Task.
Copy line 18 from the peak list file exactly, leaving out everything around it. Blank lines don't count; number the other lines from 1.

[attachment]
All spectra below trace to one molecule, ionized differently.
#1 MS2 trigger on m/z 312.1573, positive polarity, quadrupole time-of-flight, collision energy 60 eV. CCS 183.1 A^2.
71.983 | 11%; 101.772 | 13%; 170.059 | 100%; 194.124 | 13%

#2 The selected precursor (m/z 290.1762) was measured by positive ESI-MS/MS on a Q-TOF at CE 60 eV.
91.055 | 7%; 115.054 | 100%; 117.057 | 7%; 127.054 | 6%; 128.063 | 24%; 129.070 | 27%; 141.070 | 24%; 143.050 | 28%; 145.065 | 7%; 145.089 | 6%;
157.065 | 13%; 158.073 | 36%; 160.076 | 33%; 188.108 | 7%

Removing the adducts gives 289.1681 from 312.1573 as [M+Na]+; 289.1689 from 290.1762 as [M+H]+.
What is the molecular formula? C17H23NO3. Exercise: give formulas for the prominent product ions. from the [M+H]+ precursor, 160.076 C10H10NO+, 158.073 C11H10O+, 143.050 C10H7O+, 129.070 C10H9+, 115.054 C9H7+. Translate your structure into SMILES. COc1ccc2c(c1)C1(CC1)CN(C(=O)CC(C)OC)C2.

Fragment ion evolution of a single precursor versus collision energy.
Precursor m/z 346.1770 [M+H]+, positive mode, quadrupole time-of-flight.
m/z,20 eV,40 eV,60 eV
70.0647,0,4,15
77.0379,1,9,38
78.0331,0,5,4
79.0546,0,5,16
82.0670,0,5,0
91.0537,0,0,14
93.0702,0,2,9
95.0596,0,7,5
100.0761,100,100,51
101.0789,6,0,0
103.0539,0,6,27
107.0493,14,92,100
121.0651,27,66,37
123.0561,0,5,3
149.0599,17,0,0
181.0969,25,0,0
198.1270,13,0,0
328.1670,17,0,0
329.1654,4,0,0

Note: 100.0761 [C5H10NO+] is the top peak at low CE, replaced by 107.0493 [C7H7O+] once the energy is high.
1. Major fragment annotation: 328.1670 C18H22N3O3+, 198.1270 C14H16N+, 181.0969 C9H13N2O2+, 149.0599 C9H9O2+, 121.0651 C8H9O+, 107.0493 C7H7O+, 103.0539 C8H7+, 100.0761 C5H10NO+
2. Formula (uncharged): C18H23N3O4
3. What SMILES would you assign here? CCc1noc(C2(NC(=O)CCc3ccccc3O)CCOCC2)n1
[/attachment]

93.0702,0,2,9